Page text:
How to Find the Right Baseball Bat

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When stepping up to the plate, nothing's more important to hitting the ball a country mile than smooth swing mechanics. One of the most common culprits behind poor cuts is the bats hitters bring with them to the plate. Too heavy and swings drag—the bat drops below the ball and takes too long to make its way around the plate. Too light, on the other hand, and batters tend to whip their lumber around the plate with just their arms, failing to harness the power of their lower body.

Therefore, for hitters of all ages, one of the keys to building a perfect swing is to use a bat that fits just right. Here's how you'll know which piece of timber is right for you: 

Rules

Before you go about selecting a new bat, its important to understand the rules of the league in which you're playing. Your level of play will determine the size barrel you can use, as well as the acceptable difference between the bat's length (in inches) and weight (in ounces), or "drop." Most high school leagues require a drop of -3 or smaller, while specifications for little leagues and legion leagues can vary. Before you start swinging, always double check the bat requirements with your coach.

Length

To determine whether a bat is the right length for you, there are two ways you can measure the lumber against your body. For the first method, stand upright and use your right hand to place the knob of the bat in the center of your chest. Extend your left arm outwards, pointing the bat toward your hand. If the end of the barrel lies such that you can cup your left hand around the end of the bat, it should be about the right size. Another way is to stand the bat up on the floor, leaning up against the side of your leg. With your arm at rest by your side, the knob of the bat should come up around your palm.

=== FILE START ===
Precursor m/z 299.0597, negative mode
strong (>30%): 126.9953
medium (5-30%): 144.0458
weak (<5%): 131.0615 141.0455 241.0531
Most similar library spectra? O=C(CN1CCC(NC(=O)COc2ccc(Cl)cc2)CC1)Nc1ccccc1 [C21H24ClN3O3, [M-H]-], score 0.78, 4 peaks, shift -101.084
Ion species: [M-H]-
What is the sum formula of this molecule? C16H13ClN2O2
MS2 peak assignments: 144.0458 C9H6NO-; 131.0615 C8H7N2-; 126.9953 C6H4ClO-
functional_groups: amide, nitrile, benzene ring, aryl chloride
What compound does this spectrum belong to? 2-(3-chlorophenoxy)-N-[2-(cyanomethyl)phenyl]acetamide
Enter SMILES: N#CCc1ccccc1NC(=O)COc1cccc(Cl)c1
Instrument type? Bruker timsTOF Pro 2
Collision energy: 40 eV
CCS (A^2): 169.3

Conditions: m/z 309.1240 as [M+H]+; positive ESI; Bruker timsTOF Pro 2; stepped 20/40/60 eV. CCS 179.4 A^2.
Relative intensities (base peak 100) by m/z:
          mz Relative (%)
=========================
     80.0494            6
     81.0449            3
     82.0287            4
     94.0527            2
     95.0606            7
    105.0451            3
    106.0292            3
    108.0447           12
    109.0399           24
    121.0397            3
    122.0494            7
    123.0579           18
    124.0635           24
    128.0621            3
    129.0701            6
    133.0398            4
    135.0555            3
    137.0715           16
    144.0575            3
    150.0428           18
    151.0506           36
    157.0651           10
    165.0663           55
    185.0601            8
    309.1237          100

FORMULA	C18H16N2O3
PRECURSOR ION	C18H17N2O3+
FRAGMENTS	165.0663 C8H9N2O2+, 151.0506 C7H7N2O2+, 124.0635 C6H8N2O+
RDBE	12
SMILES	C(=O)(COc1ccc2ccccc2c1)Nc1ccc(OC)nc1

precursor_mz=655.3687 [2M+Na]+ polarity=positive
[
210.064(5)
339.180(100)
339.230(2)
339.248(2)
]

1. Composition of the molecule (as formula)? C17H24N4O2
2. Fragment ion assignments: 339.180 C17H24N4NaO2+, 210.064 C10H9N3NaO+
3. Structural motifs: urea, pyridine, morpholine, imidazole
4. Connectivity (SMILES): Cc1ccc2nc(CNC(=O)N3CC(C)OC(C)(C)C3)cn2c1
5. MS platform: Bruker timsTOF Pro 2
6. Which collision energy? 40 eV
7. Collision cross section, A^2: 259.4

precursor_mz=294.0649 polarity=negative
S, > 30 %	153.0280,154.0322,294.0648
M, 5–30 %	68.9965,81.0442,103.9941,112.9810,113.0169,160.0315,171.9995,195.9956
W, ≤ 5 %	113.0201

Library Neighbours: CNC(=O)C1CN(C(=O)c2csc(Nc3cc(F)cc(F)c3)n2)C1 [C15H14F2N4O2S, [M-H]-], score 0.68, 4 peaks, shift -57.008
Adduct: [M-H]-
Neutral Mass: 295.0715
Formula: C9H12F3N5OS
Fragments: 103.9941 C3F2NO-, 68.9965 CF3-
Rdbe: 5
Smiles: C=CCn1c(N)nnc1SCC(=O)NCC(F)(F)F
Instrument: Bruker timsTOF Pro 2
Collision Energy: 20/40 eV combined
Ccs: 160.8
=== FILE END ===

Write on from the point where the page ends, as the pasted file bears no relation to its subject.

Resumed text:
Weight

If you're playing in a league with strict regulations on bat drops, you'll have an easier time choosing the weight that corresponds with a bat of the proper length. For example, for high school players looking for a -3 bat, those who measure for a 32-inch bat could choose to swing one that weighs 31oz (-1), 30oz (-2) or 29oz (-3). There's no hard-and-fast right answer when it comes to choosing a weight, so the best option is to pay close attention to your body as you swing so that you can make the necessary adjustments over time. 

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